How to Travel With a Dog

It’s hard to leave your dog behind when you’re going on a vacation. It inconveniences friends that help you with pet sitting and shelters can be expensive. Also, there’s nothing wrong with wanting to share the experience of travel with a dog. It could be done, but it requires some preparation, depending on the breed of the dog, length of travel, and the amount of effort you’re willing to put in. Plan ahead and ask don’t be afraid of asking the vet about any concerns you might have.image 1

Planes : The first step is to call the airline and check up on their rules about flying with pets. Some airlines simply won’t allow it, while others have detailed rules that you have to follow. This means that the dog will probably need to get a certificate from a vet and that creates aren’t negotiable. At the same time, you should start preparing the dog for the trip. It’s best to have them fast for six hours before the trip and not to travel on a full bladder. Also, don’t have a big goodbye scene before the departure – it will only confuse and upset the dog.image 2

Car Rides: Car rides are much less stressful for a dog than plane trips, but they can get long and boring which, in turn, makes the dog restless. Prepare the dog by taking it on a couple of shorter rides before the big day. If you’re traveling abroad don’t forget to bring the dog’s veterinarian record with you. Never leave the pet alone in the car under any circumstances and make sure the vehicle is well-ventilated during the entire ride. It may seem like a good way to do it – but don’t let the dog put its head out the window.image 3

Travel kit: It’s best to prepare a small kit of travel necessities before the trip and be ready for whatever complications that might arise. The kit should contain a bit more food than you actually might need, a couple of treats to reward good behavior, and obviously, some toys and blankets. All of these items can be ordered online using Net to Pet services. It may also be a good idea to bring a bowl and enough water because the ride itself will probably make the dog more thirsty than usual.image 5

Safety: If passengers need to wear a seat belt, it’s only logical for dogs to be properly restrained and therefore safe during the ride. Smaller dogs should be transported in containers. However, this could be a traumatic experience for them, so make sure to put a comfort blanket in there or at least a familiar toy. For larger dogs, it’s best to purchase a harness that can be attached to the back of the driver’s seat. Make sure the harness provides enough mobility and, if you go with this type of restraints, make a few more stops to let your pet run around and slowly get used to the ride.image 4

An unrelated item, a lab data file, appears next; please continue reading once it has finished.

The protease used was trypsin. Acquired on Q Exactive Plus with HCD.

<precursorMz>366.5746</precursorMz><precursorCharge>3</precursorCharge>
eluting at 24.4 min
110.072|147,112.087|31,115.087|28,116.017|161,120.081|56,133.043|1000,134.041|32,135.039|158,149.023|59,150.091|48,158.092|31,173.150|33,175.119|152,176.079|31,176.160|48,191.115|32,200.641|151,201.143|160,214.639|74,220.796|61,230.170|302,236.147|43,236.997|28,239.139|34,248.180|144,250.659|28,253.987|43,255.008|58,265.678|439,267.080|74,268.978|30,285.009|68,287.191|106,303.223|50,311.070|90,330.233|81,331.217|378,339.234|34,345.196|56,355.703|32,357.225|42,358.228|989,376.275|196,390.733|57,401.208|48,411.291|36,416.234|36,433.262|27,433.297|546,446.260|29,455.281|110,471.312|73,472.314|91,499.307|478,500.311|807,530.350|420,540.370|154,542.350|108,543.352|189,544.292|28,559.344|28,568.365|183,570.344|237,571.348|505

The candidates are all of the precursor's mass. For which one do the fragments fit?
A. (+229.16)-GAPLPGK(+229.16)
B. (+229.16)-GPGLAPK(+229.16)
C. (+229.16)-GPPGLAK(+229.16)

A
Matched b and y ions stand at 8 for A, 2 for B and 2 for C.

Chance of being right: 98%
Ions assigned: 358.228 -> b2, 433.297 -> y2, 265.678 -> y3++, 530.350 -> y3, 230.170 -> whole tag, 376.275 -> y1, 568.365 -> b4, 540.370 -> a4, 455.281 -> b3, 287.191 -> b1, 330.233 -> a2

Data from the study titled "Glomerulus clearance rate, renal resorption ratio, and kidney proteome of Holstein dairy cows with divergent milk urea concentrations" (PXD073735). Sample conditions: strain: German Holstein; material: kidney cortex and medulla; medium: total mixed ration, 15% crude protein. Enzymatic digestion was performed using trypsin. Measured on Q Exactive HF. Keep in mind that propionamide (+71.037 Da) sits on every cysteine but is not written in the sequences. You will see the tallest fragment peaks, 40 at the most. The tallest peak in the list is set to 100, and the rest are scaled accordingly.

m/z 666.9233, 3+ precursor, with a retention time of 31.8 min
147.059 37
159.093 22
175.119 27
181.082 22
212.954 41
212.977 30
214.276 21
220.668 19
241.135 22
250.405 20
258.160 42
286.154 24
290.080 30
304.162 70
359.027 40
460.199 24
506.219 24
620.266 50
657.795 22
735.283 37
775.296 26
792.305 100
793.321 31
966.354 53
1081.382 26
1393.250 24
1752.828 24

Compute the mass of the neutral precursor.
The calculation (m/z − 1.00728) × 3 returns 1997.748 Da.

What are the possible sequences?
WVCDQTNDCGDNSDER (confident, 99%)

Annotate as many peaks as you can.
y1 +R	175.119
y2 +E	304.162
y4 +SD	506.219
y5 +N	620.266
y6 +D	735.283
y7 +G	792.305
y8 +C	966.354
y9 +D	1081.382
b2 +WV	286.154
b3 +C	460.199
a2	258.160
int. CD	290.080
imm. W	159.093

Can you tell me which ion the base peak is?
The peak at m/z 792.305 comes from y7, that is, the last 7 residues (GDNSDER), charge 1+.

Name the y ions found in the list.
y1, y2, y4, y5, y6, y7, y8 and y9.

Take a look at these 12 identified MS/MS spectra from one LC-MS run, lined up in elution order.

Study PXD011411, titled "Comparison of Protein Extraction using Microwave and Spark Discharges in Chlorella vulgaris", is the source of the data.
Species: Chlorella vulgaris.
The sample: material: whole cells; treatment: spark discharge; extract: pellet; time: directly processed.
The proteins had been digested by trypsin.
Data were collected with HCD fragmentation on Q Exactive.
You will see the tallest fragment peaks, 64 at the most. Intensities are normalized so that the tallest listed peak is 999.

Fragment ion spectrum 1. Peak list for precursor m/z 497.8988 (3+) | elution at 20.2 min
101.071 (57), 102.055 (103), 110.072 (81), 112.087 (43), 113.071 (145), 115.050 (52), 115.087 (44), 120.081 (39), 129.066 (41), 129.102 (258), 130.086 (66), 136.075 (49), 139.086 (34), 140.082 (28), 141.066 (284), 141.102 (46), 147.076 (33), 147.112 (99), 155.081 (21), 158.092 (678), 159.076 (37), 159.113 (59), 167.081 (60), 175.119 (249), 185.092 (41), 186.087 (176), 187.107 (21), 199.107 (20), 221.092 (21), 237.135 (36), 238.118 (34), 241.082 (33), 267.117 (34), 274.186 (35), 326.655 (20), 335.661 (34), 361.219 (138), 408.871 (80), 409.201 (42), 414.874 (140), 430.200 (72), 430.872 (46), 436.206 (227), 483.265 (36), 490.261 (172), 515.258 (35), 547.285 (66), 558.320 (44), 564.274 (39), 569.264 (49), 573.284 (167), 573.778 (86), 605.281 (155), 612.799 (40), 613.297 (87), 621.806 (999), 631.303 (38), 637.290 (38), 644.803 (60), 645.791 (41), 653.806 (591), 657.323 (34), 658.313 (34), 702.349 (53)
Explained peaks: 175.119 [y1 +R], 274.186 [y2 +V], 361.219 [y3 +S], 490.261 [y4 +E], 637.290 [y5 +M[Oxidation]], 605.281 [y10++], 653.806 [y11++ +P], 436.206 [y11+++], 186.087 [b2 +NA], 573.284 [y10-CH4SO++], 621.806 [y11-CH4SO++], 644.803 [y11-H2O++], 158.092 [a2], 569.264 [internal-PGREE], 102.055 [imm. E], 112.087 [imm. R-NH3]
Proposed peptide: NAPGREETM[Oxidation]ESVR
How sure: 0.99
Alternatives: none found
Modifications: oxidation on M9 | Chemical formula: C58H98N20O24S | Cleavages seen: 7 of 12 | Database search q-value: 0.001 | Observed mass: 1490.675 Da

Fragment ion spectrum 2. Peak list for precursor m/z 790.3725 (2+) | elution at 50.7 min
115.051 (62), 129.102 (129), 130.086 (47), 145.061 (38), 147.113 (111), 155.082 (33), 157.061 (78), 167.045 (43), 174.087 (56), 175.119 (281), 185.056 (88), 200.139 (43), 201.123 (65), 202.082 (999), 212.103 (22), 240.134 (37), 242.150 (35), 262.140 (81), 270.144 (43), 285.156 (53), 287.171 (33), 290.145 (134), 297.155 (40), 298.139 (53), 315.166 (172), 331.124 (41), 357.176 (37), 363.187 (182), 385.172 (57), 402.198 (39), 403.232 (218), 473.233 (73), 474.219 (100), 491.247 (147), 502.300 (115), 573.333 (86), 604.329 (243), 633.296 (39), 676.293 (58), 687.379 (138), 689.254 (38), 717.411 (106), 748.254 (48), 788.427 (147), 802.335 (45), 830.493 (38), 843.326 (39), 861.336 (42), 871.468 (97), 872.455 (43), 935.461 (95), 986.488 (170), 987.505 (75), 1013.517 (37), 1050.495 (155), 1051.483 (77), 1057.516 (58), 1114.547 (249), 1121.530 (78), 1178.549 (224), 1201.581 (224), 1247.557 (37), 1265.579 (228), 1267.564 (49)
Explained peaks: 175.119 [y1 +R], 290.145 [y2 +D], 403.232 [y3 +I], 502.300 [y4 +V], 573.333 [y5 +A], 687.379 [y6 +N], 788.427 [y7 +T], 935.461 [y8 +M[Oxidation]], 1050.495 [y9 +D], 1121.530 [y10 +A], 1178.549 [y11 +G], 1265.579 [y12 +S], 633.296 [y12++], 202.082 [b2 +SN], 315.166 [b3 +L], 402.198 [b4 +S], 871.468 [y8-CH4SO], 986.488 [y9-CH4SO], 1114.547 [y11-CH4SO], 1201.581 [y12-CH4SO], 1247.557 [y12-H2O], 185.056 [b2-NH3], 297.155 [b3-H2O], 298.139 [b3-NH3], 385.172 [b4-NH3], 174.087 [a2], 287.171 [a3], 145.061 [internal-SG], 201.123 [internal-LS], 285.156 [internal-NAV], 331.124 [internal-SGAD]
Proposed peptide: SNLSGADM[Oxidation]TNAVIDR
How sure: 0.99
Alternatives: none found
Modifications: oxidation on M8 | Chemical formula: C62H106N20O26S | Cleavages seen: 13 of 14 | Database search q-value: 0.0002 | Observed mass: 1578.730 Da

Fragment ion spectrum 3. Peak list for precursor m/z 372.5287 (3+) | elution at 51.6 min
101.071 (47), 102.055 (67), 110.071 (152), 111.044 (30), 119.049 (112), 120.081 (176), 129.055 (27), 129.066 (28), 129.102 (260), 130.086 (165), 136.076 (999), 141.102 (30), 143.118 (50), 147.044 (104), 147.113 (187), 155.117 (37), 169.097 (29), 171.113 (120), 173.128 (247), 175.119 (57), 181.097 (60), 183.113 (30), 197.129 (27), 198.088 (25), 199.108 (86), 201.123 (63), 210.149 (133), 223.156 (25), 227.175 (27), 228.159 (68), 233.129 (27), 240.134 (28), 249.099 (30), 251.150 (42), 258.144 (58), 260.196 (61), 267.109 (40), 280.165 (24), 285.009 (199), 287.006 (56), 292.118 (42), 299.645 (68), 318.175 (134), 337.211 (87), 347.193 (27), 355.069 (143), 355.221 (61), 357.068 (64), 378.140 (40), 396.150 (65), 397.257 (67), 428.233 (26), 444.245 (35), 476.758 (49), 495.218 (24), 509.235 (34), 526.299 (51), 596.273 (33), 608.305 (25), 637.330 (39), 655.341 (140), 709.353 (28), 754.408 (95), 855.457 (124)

Hotels: Again, it’s a good idea to do a lot of preemptive research. Find out what’s the policy of your hotel regarding pets and stick to it. Take your dog for a long walk before you reach the hotel – that will keep it calm and try not to encourage barking while you’re in there – it’s rude to the other guests even if they are dog lovers as well. A pet-friendly hotel will have all the accommodations prepared.image 6

A vacation or a short trip could be even more fun with your pet around. Just have in mind that this is stressful for the dog as well and prepare everything before the trip. After a few trips, the dog will get used to it and it and things will get easier.

Written By : Diana Smith is a full time mom of two beautiful girls and a passionate traveler. In her free time she enjoys finding great travel deals for her and her family.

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